In The Camelot Kids, Ben Zackheim, author of the bestselling Shirley Link series, tells the exhilarating story of Merlin’s quest to save the modern world by recruiting 150 teenage descendants of The Knights of the Round Table. Getting 150 teenagers to do anything can be tough. Even if you know how to handle them. Merlin has no idea how to handle them.
Luckily, Merlin finds Simon Sharp — a natural leader, but not a big fan of the Camelot myth. In fact, his parents, both obsessed with King Arthur, died in a plane crash on their way to an archaeological dig. So when Merlin tells him that he’s a descendant of Lancelot, King Arthur’s strongest warrior, Simon is skeptical and not receptive in the least. And that’s just the beginning of a story that will leave readers thrilled, wanting more and entirely convinced of the brilliance of Simon Sharp.
In the same way that magic is the code that holds Harry Potter’s world together, chivalry is the code, the foundation and the social dynamic of The Camelot Kids. Chivalry is, in a sense, real-life magic, and it is the real-life code Simon and the other teenagers learn to live by.
MY THOUGHTS: 3.5 OUT OF 5 FLEURS DE LIS
Simon is a 14 year old orphan living in New York City. He lost his parents 2 years ago, when their plane crashed on one of their weird quests to find the lost kingdom of Camelot.
When Simon is one day taken in by his curmudgeonly uncle, he discovers that what his parents were searching for did in fact exist…and Simon is a very important part of it. he is quickly thrown into a world filled with trolls, wizards, dragons, and danger at every turn.
While I enjoyed this story for the most part, it took quite a little while to get off the ground for me. The exciting action and Simon learning the truth about himself doesn’t happen for a while, though intriguing things do pop up in the beginning. There are so many questions that don’t get answered until towards the end of this 500 page book.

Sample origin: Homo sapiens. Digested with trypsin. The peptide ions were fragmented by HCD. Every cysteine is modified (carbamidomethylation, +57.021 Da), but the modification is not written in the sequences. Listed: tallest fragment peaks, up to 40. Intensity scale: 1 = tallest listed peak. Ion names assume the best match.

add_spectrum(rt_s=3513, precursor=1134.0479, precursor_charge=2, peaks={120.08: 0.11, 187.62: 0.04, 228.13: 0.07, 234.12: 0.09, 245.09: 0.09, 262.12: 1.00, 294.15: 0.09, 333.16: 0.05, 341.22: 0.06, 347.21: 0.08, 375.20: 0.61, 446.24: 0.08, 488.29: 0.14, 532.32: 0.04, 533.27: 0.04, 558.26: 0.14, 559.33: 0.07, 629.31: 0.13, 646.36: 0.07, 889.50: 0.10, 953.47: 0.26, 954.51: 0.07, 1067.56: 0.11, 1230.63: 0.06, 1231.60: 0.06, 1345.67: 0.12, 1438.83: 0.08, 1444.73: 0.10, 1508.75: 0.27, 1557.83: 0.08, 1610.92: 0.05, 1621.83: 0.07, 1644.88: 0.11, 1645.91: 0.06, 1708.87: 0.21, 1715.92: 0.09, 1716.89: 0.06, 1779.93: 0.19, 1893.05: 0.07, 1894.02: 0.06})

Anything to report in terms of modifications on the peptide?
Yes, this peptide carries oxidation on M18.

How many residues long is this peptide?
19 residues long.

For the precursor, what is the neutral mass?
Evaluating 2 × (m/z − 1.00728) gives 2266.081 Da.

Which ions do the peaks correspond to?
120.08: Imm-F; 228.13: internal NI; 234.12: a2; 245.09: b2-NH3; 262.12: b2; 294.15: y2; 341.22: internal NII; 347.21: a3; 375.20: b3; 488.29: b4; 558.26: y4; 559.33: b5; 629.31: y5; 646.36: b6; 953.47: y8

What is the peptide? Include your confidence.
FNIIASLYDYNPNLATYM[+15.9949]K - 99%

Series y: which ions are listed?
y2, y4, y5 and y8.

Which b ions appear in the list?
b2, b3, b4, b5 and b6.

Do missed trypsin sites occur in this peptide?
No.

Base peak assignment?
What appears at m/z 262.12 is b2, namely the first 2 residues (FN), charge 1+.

Simon himself is not my favorite character in the book. He’s so very serious for a 14 year old, and very very skeptical. Though, I guess perhaps I shouldn’t fault an orphan for being this way. I much prefer Simon’s new wizarding friend Maille Rose. She’s smart, fiery, and has a way of doing what she wants no matter what the consequences. They make very complementary friends.
The author does a great job of making the reader feel as if he or she is entering the magical kingdom of New Camelot at the same time Simon is. It’s an enchanting place where both fun and trouble lurk. You also get to know the cast of characters, and either liking or disliking them right away.
At times I had a bit of trouble keeping up with who was fighting whom, who was the enemy, and who was being betrayed. I feel like as an adult this shouldn’t happen to me with a middle grade book, but there you have it. Hopefully the kids to whom this book is targeted won’t feel the same way.
I would be interested in seeing what the future holds for New Camelot, now that the first book has gotten into the heart of the action.
About the Author
Zackheim’s storytelling chops span TV (Nickelodeon), Games (Sony), Books (Shirley Link) and screenplays (Chester Yang, an Austin Heart of Film Festival semi-finalist script). Parents.com and Edward Hemingway have both highly recommended Shirley Link as a great book for Middle Graders.
by Gina Damico
A devil is a bad influence . . .
There was a time when geeky, squeaky-clean Max Kilgore would never lie or steal or even think about murder. Then he accidentally unearths a devil, and Max’s choices are no longer his own. The big red guy has a penchant for couch surfing and junk food—and you should never underestimate evil on a sugar high. With the help of Lore, a former goth girl who knows a thing or two about the dark side, Max is racing against the clock to get rid of the houseguest from hell before time, and all the Flamin’ Hot Cheetos this side of the fiery abyss, run out. Gina Damico, author of the Croak series, once again delivers all the horror, hilarity, and high-stakes drama that any kid in high school or hell could ever handle.
4 OUT OF 5 FLEURS DE LIS